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The Other Stuff Thumbnail

The Other Stuff

Written by Lee Stoerzinger, CFP®

Let’s talk markets. I’m assuming you think I’m referring to the U.S. stock market, right? Well not so fast. I understand when we think about our own retirement, we tend to look at the news about the stock market to see how we think we are doing. In this article. I want to take a broader approach and share some thoughts on important things going on economically beyond the stock markets, and how they directly affect you.

When we build portfolios, there are many different parts depending on the specifics for each client. Traditionally, the “engine” part might be the percentage we have allocated to stocks – 40%, 60%, 80%, etc. based on risk tolerance. The rest might normally be considered the “stuff” that reduces the risk, such as traditional bonds. So, you may have a portfolio that is 60% stocks and 40% bonds, for example. In our discussions, we tend not to pay as much attention to “the other stuff” such as the traditional bond side because, for many years, it just did what it was supposed to and the economic environment supported this approach. We believe this is about to change.

Since interest rates peaked in the late 1970s and early 1980s, we have essentially been in a declining or flat interest rate environment, beyond maybe a few outlier years. This has been a great scenario for long-term bonds because when rates go down, bond prices go up. Due to several economic forces, including Federal Reserve action, inflationary pressures, and the sheer amount of money in our economy, we may now be in the first period in several generations where we need to manage portfolios based on rising rates. So, what does that mean to you? It means same job different tools.

While we spend time looking at global markets and determining where we think they are headed, we have significantly changed how we are building the “other side” of portfolios. These parts still need to “pull their weight” so to speak, and we want to be sure they are allocated correctly. For example, shortening maturities on the bonds we hold, increasing commodity and managed futures exposure, rising dividend holdings, etc. These provide opportunities during rising rates as well as inflationary hedges and set out to do what they can as part of the larger picture.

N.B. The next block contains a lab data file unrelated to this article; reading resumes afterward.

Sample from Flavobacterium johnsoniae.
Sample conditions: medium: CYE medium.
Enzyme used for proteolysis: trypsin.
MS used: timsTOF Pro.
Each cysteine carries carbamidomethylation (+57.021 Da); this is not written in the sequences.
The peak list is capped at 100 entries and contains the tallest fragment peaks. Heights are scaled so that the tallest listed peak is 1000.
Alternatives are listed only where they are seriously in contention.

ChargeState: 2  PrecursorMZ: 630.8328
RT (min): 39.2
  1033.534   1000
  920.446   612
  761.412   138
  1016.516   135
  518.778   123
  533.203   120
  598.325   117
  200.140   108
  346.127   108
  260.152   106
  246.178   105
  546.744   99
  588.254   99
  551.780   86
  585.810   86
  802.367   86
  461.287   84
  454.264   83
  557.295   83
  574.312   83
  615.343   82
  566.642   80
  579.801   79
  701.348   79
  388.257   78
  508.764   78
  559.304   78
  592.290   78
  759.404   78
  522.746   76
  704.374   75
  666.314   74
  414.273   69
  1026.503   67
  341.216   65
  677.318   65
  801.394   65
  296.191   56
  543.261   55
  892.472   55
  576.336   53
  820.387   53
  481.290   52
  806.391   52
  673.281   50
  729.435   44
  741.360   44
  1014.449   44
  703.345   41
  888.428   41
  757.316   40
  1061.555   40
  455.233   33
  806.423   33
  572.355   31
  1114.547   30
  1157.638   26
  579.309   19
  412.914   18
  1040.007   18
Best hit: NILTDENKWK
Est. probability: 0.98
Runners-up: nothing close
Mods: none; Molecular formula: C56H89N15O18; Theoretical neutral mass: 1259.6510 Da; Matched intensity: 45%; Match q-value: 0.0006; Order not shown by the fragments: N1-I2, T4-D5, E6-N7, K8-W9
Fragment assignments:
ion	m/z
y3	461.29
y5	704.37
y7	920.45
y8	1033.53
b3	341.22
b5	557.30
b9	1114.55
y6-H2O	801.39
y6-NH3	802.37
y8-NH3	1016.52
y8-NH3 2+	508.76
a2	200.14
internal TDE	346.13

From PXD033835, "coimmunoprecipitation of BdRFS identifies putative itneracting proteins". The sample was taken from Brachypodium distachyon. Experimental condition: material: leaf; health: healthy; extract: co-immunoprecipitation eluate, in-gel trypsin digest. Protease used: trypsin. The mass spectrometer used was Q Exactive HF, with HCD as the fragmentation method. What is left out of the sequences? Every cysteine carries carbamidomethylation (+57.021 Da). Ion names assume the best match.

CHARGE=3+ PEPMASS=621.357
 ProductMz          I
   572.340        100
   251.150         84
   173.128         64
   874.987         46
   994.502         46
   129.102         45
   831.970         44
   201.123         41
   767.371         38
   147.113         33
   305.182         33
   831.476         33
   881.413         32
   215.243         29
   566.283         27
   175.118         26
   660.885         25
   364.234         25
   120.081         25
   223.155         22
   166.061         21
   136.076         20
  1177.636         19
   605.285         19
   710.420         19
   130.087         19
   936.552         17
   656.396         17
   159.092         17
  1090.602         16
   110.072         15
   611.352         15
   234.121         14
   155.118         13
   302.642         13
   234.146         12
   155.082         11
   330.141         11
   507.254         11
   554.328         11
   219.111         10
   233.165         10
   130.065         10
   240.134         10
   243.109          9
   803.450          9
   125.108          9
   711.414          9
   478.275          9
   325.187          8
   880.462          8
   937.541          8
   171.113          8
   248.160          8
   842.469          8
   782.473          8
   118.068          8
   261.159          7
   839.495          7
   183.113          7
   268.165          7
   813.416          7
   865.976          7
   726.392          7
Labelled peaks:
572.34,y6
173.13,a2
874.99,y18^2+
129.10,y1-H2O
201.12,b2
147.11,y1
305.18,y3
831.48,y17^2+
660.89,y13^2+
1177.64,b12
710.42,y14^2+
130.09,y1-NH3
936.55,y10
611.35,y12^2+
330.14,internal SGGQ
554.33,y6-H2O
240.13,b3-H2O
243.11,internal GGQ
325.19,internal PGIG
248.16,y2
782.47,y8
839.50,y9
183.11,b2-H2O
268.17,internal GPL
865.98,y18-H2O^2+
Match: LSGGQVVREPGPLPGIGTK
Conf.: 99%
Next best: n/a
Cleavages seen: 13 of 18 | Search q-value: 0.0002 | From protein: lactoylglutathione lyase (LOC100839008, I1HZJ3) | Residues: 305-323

We normally wouldn’t get so far into the weeds in a newsletter article, especially as it relates to how we manage portfolios, but we felt it was important. You will be hearing a lot of news over the next few years about inflation, rising interest rates, what the Fed is going to do, and how our economy is changing. Rest assured that we have already taken this into account and spent time building portfolios which will reflect this new reality. We all still need to get where we are going. It’s just that the trail might look slightly different going forward.

This content is developed from sources believed to be providing accurate information. The information in this material is not intended as tax or legal advice. It may not be used for the purpose of avoiding any federal tax penalties. Please consult legal or tax professionals for specific information regarding your individual situation. The opinions expressed and material provided are for general information, and should not be considered a solicitation for the purchase or sale of any security.